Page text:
Author: Homi Kharas and Meagan Dooley
Date: August 14, 2020
The sharp global recession now expected in 2020 (negative 5.9 percent GDP per capita according to the IMF) coupled with devastating actual and potential loss of life and health damage due to COVID-19 has left the global macroeconomic and development playbook in tatters. Countries have announced $11 trillion in new fiscal measures to mitigate the impact and this figure will surely rise as additional stimulus packages get tabled.
Governments in major advanced economies have found they can raise finance on domestic capital markets without adverse impact on inflation or on the cost of capital. In several cases, there appears to be a “free lunch” being served by savers prepared to receive negative real interest rates in exchange for principal security and liquidity. Estimates of the size of sovereign bonds with negative real rates exceed $10 trillion. On average, government spending in rich countries has risen by over 13 percentage points of GDP, and the public sector has provided a similar amount in loans and guarantees, totaling a 26.5 percentage point increase in public debt.
The situation is more nuanced, and unpredictable, for emerging and developing economies, especially those with thin domestic financial markets. For these countries, most additional financing must come from abroad. The question at the heart of this paper is “where will the money come from to respond, restore and reset programs for sustainable development?” The answers lie in an assessment of international financing instruments.
There are three clear phases in the economic response to COVID-19. First, there is an immediate response to save lives. Countries must manage the health crisis by expanding public health services and flattening the curve to avoid overburdening hospital capacity through lockdowns, social distancing, and clear communication to the public of their social responsibilities. Second, there are steps to restore livelihoods and mitigate the socio-economic impact of the crisis and the multiple global economic shocks of falling commodity prices, trade, tourism, remittances, and, in some cases, capital flight, along with major losses in jobs and wages. Third, there is a “build back better” agenda of resetting growth along a path of improved sustainability, inclusion, and resilience.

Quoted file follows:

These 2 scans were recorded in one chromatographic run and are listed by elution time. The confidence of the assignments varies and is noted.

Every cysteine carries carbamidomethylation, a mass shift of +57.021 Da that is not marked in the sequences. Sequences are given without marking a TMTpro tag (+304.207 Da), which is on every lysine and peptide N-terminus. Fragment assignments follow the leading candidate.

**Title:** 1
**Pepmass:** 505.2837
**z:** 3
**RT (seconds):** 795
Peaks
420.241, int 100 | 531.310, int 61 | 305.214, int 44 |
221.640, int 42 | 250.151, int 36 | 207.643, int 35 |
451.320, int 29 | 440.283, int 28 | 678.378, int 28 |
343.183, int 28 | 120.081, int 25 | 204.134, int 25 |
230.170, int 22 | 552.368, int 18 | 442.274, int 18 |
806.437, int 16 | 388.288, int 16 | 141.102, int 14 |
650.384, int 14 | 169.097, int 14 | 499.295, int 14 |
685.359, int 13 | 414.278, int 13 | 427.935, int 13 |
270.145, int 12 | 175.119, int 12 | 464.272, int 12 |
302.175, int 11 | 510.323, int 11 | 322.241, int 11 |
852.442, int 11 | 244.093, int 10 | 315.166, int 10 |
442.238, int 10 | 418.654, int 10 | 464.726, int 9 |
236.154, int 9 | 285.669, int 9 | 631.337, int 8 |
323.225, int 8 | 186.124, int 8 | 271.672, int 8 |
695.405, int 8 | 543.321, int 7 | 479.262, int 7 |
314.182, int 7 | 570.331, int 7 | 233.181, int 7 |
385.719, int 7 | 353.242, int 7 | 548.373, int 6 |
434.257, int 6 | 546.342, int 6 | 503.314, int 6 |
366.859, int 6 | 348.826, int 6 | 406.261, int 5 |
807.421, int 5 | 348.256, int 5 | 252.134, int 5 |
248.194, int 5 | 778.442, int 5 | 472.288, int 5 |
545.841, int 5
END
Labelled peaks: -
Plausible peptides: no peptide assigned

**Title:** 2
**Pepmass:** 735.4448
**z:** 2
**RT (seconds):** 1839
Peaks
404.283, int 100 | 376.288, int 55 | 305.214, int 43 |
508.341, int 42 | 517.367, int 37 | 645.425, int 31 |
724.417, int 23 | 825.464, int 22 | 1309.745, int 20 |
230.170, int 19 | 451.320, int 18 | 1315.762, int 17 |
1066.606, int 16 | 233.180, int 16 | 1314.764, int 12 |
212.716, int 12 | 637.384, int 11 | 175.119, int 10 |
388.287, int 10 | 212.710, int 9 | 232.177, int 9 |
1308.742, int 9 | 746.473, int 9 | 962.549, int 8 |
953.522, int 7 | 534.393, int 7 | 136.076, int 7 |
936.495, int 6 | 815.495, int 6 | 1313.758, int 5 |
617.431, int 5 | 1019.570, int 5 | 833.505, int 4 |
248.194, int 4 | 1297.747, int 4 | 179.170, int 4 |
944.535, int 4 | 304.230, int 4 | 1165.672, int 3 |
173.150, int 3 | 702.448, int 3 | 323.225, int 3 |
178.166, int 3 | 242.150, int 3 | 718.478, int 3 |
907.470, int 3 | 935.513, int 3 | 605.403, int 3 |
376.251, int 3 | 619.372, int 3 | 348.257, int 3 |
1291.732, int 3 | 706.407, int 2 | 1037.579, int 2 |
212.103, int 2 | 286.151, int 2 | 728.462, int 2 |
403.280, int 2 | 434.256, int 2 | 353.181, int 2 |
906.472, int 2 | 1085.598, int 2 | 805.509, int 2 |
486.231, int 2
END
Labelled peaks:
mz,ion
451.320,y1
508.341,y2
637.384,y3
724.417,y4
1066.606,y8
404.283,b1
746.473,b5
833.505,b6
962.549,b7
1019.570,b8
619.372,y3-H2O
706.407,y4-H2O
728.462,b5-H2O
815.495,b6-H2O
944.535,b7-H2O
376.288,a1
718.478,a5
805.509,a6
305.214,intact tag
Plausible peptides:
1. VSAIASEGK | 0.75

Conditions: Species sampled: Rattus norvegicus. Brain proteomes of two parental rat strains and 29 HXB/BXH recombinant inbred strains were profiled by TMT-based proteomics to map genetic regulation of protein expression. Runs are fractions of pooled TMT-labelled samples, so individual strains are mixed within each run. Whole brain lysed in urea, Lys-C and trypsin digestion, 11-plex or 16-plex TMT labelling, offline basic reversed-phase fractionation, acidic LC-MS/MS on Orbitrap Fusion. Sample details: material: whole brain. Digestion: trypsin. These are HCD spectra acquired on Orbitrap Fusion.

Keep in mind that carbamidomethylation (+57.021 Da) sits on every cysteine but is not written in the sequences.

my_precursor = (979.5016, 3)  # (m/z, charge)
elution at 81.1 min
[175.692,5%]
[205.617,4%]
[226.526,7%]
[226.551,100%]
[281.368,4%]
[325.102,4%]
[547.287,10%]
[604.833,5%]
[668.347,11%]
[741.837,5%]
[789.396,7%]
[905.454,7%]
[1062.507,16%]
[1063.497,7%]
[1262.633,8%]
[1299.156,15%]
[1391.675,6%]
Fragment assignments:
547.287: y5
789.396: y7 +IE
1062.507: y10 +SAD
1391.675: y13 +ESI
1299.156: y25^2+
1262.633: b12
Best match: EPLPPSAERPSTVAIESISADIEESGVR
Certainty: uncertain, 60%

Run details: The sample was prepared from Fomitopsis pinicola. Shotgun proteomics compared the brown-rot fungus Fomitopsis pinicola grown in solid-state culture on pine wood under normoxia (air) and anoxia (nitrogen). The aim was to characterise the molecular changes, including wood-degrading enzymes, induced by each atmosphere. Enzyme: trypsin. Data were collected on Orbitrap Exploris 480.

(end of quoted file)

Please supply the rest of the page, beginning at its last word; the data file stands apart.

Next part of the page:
Each of the three phases has distinct requirements for public spending and, in the context of falling revenues, for public deficit financing. The health requirements of purchasing protective equipment, therapeutics, diagnostics, vaccinations (when available), and deploying armies of contact tracers and other professionals are sizable. The mitigation steps of protecting individuals from falling into destitution, avoiding business bankruptcies, safeguarding the financial sector against bad loans, protecting the country reputation for creditworthiness and preserving market access are a major expense both above the line of fiscal deficits and below the line with guarantees and public sector loans and equity infusions. Mitigation needs a fast infusion of public funds, which argues in favor of using existing spending mechanisms like social assistance programs. “Build back better” offers the promise of very high returns from investments that are intentionally sustainable, that are labor intensive, and that have high fiscal multipliers. Projects that accelerate a green transition and that strengthen safety nets and health and education systems fall into this category.